Everybody needs to reset their work drive from time to time, including remote workers. So how do you do it? Here are some tips we have for restarting your remote work ethic if you’re starting to feel lazy or out of inspiration.
First things first, figure out what aspects of your job you enjoy and what aspects are slowing you down with their monotony or challenges. Once you’ve got that decided, consider rearranging your work day to benefit your likes and dislikes. For example, you might want to consider starting your work day with the most challenging aspects of your job, leaving your lower energy hours open for easy tasks and assignments.
Physical activity can make a huge amount of difference in the way you feel during a remote work day. Unlike a regular office, where you’re getting up every twenty minutes for a meeting or to swing by a coworker’s desk, a remote job can often keep you sitting still in one place for much longer than you anticipate.
Set alarms for every half hour to remind yourself to get up and stretch, do a couple minutes of exercise, or take a stroll around the block. An active body will help create an active mind, and subsequently, you may find yourself more zoned in when you’re working.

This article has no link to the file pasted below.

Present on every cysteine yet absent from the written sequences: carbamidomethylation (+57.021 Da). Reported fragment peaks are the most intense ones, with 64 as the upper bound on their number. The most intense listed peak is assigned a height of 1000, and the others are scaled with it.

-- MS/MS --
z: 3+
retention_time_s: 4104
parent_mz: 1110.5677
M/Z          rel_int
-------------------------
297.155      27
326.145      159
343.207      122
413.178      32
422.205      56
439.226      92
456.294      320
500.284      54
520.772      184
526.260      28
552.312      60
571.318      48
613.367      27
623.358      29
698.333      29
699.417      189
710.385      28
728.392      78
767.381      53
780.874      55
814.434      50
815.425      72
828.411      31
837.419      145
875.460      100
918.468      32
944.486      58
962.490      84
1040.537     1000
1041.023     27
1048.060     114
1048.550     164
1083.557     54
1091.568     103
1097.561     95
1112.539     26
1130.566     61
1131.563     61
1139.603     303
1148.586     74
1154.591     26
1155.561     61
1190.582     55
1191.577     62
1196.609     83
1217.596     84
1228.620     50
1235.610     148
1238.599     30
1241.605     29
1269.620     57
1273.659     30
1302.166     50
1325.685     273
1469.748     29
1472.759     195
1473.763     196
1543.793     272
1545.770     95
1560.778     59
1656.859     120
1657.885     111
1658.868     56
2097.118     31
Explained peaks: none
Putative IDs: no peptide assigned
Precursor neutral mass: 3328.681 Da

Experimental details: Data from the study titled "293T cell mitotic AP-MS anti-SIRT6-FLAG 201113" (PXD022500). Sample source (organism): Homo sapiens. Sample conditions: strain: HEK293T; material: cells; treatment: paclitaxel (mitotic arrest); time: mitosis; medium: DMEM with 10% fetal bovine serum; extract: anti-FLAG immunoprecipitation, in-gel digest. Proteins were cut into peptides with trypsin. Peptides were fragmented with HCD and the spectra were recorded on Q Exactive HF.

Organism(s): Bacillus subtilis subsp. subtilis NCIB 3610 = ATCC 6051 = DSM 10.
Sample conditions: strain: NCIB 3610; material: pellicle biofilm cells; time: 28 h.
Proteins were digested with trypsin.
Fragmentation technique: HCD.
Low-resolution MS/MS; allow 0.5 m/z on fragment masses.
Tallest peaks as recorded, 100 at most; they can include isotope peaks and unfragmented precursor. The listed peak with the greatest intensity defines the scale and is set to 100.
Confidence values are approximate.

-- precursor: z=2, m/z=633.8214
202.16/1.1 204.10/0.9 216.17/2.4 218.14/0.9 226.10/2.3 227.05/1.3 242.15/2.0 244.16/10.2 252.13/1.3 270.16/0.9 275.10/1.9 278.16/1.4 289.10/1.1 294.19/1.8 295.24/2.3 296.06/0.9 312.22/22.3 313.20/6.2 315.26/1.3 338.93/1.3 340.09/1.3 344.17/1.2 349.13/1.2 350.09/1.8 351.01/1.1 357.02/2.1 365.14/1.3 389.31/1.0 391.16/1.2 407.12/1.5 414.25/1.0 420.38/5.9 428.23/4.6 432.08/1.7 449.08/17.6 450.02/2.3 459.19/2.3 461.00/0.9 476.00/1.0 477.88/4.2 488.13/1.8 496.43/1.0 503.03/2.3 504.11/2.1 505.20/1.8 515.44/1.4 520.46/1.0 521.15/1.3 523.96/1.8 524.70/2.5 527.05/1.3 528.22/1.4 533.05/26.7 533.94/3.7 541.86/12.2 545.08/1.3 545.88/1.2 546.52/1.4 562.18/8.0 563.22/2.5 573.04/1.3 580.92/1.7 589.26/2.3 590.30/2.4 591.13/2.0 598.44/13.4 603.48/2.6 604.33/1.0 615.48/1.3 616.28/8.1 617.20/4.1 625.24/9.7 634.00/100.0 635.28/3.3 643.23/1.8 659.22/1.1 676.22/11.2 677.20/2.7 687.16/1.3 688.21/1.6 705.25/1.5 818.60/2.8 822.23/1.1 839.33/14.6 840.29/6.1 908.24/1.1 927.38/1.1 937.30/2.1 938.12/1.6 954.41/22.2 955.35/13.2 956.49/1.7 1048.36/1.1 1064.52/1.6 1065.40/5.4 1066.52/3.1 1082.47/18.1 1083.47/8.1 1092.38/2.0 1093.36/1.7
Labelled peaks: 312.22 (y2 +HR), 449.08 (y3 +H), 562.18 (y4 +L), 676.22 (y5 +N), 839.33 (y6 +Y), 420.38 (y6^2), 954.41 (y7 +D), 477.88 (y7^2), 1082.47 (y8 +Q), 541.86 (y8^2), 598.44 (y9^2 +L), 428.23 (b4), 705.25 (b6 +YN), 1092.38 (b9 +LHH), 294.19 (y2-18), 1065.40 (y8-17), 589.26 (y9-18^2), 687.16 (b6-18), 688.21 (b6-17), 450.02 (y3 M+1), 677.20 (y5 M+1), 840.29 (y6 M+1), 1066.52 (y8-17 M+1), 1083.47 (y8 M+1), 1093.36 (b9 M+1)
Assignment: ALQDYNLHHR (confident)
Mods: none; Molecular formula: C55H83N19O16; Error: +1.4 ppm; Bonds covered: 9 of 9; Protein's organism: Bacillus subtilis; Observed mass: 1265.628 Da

Your workday shouldn’t be endless. This can be a difficult part of remote working for many people who struggle with “unplugging” from their jobs.
Set a time of day for when you’re calling it quits and stick to it. You shouldn’t be answering non-emergency emails, calls, or messages once you’re off the clock for the day. A proper “unplugging” will help you to recharge for your next day of work.
Sometimes a change of scenery can be quite helpful for resetting your remote work ethic. If your home office isn’t cutting it, then choosing a day or two of the week where you work from a local coffee shop might be a quick, easy, and cheap solution.
If there’s one major incentive that should reset your remote work ethic, it’s the benefits of being a productive worker. Along with impressing your boss and being given more responsibilities, a productive worker also earns his or her boss’s trust.
And what does that mean? Well, for a remote worker it means you’ll be handed a lot more freedom, likely with your time, your assignments, and your work process.
If all else fails, you may want to consider looking for a new job. You’re not going to love every aspect of every job, but you should enjoy a majority of what you do. Switching jobs doesn’t mean you have to switch fields. Instead, you may find that a change in position can be hugely helpful in resetting your remote work ethic.
Originally published on Remote.com